This well-designed collected edition of Carbonneau and Ng’s webcomic about the life of occultist Jack Parsons looks like a magical grimoire the book’s subject would have been proud of. An overlooked gem that deserves more attention.
And Steven Surman, friend of “The Marvel,” has added my graphic novel to his list of top 5 independents for 2010, saying
It’s a small miracle a book like this was ever conceived, let alone written, illustrated, and printed by Cellar Door Publishing. The marvelous talent of writer Richard Carbonneau saw potential not in some fantasy he dreamed up in his head, but rather in the factual adventures of a real-life scientist and sorcerer, John “Jack” Marvel Whiteside Parsons. Without the genius of Parsons, we wouldn’t have discovered solid rocket fuel, which would have changed the history of NASA.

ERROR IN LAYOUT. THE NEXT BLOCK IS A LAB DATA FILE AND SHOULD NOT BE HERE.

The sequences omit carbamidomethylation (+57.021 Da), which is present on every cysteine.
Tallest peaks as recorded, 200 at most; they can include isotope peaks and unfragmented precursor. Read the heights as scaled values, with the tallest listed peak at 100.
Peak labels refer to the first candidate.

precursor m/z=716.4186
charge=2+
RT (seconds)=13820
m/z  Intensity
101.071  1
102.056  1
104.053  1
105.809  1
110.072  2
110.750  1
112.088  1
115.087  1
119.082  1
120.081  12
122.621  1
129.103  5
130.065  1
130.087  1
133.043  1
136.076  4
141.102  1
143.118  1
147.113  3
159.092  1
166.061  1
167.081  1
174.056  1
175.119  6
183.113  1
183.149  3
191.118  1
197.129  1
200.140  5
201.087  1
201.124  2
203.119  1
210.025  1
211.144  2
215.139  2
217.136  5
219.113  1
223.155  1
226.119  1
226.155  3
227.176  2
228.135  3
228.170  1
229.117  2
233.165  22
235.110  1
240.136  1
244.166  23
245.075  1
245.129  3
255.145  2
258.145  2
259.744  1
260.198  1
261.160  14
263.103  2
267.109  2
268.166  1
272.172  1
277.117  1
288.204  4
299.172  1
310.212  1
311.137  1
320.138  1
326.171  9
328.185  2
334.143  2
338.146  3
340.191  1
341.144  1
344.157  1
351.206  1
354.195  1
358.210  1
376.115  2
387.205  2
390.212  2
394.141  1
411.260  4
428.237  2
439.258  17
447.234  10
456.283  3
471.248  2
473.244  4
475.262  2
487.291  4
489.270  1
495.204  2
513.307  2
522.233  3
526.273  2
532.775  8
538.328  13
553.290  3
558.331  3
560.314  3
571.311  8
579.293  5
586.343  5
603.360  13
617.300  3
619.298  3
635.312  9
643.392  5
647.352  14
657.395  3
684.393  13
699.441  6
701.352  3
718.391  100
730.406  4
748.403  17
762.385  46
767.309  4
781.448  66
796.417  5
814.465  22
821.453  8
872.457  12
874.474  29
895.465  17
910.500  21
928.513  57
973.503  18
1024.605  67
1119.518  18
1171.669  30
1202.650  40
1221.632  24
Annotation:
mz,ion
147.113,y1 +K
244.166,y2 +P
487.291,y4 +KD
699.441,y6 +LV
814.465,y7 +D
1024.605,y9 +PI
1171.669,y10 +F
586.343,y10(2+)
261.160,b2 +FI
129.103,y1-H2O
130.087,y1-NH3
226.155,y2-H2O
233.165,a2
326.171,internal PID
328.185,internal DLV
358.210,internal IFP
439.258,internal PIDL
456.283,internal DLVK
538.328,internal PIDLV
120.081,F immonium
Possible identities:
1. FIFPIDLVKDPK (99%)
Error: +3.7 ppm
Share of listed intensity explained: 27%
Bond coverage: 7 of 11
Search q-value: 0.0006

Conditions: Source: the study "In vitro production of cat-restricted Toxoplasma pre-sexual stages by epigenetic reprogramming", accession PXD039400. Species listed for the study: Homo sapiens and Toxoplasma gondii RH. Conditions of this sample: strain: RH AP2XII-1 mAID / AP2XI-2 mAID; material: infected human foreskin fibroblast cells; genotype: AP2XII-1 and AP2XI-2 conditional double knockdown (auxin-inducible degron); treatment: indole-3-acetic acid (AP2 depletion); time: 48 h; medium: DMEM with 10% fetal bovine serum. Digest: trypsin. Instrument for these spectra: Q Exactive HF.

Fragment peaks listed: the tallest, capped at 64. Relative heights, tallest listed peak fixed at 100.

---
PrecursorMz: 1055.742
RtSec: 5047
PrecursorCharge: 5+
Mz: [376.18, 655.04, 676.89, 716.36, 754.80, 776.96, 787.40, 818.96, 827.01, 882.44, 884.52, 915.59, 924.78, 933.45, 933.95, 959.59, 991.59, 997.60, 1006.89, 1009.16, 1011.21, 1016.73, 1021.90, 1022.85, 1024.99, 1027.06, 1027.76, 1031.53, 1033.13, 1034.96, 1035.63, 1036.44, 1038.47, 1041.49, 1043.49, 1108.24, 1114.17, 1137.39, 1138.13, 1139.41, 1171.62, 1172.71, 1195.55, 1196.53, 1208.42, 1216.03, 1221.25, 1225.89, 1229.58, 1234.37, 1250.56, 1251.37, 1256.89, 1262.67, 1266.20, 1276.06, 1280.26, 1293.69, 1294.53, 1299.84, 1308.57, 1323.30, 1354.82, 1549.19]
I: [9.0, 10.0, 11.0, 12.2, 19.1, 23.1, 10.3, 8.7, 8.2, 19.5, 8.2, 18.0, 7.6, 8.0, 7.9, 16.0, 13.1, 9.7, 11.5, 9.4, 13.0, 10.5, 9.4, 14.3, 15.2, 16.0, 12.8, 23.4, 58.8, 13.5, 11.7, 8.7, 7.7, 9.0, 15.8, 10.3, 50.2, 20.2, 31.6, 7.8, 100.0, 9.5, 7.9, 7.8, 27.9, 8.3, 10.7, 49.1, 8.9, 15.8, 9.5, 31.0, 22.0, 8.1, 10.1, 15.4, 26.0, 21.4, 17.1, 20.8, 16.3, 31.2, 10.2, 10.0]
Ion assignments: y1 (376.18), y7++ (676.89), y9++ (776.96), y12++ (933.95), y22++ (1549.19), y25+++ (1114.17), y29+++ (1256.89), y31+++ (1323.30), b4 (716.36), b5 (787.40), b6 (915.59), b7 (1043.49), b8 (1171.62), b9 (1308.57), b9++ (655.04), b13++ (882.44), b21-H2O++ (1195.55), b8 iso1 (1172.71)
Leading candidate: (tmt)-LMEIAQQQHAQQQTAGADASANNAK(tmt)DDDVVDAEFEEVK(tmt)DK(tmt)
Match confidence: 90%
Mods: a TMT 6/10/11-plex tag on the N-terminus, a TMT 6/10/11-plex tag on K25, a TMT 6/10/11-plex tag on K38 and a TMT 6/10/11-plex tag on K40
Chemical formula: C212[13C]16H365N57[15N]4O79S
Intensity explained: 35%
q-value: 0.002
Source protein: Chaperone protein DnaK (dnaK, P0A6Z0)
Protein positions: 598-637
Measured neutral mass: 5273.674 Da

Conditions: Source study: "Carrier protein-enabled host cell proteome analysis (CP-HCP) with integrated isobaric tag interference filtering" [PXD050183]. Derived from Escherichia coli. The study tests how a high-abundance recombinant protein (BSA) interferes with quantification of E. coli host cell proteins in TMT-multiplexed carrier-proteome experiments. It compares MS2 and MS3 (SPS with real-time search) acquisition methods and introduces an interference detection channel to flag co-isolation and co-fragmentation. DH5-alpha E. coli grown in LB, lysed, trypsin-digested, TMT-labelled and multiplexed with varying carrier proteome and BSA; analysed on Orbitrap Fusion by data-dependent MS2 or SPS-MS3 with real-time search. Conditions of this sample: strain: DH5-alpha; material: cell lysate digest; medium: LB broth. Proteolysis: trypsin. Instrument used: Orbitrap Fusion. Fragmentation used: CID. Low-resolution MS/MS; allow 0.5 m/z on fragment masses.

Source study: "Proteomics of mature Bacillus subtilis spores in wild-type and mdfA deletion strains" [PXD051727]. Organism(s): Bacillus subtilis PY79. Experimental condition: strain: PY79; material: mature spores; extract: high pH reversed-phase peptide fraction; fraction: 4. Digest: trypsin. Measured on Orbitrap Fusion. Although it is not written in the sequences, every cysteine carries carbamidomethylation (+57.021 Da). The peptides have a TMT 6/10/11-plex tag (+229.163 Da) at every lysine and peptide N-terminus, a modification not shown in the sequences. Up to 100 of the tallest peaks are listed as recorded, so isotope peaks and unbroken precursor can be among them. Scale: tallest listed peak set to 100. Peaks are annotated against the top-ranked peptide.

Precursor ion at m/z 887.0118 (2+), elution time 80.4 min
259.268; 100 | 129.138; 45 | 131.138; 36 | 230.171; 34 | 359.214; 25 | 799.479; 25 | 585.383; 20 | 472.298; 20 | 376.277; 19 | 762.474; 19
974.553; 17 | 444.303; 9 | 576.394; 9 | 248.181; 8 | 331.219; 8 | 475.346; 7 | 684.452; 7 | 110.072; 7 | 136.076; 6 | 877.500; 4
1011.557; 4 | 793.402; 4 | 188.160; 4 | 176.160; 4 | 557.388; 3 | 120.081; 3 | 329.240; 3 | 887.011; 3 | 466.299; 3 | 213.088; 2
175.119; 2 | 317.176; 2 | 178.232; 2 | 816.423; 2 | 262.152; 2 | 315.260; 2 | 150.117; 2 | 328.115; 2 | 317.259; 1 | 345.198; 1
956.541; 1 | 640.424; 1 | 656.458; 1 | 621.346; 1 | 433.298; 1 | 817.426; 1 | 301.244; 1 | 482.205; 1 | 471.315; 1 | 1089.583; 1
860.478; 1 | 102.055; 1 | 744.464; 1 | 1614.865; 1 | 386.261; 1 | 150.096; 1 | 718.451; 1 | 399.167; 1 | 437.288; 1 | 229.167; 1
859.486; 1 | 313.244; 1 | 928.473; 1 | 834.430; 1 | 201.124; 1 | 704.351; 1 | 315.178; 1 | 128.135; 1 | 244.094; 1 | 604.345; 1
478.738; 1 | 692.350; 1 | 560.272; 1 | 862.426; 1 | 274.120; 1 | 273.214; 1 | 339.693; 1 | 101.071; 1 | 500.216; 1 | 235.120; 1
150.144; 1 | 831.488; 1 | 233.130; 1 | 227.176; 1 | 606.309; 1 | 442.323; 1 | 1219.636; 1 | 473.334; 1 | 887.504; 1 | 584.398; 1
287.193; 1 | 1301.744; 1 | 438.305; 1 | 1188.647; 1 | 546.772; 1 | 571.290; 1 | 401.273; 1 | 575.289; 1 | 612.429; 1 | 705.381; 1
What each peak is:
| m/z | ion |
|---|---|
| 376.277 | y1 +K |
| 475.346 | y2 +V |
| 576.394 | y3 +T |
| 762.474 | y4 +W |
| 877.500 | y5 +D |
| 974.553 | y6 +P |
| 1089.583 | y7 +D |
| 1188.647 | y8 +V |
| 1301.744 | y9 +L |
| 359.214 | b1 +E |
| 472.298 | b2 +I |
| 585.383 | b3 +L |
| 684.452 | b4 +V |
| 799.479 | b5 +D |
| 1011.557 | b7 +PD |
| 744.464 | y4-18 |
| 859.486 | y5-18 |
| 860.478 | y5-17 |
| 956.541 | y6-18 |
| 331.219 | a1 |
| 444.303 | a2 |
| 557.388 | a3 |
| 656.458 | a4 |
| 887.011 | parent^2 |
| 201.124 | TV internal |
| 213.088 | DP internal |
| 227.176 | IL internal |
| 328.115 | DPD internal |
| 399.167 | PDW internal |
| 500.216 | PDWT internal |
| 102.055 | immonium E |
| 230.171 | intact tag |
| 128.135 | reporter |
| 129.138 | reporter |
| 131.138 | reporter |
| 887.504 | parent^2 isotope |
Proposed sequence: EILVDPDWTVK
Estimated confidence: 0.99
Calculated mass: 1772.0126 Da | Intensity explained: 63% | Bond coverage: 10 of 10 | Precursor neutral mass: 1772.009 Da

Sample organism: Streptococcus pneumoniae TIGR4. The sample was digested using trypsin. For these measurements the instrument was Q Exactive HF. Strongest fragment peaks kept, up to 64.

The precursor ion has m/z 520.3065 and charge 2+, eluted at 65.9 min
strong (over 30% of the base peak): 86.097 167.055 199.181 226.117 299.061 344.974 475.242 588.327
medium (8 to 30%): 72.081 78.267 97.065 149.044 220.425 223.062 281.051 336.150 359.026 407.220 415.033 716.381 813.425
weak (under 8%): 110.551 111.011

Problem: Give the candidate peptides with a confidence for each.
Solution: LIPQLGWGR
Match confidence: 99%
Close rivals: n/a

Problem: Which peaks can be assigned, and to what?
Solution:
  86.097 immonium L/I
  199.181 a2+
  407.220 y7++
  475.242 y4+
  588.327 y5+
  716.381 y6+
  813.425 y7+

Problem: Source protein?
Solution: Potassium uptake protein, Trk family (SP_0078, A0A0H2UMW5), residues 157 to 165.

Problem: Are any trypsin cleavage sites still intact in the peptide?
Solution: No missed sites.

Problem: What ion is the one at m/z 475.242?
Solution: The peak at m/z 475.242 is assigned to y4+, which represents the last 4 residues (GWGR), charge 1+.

But Parsons was also a man steeped in the occult, so much so that he operated the American sect of his Ordo Templi Orientis (O.T.O.) organization and was so close to Aleister Crowley that he called him “father.” Writer Carbonneau plundered as much secondary research as possible, and when he didn’t find enough, he investigated himself. The resulting book is an amazing feat of graphic storytelling, capturing both Parson’s factual accomplishments and the hazy speculations about his occult knowledge. Carbonneau’s artist, Robin Simon Ng, uses a stark chiaroscuro style that is heavily lined with fine detail. This is one of the most original and courageous graphic novels I’ve read in a very long time.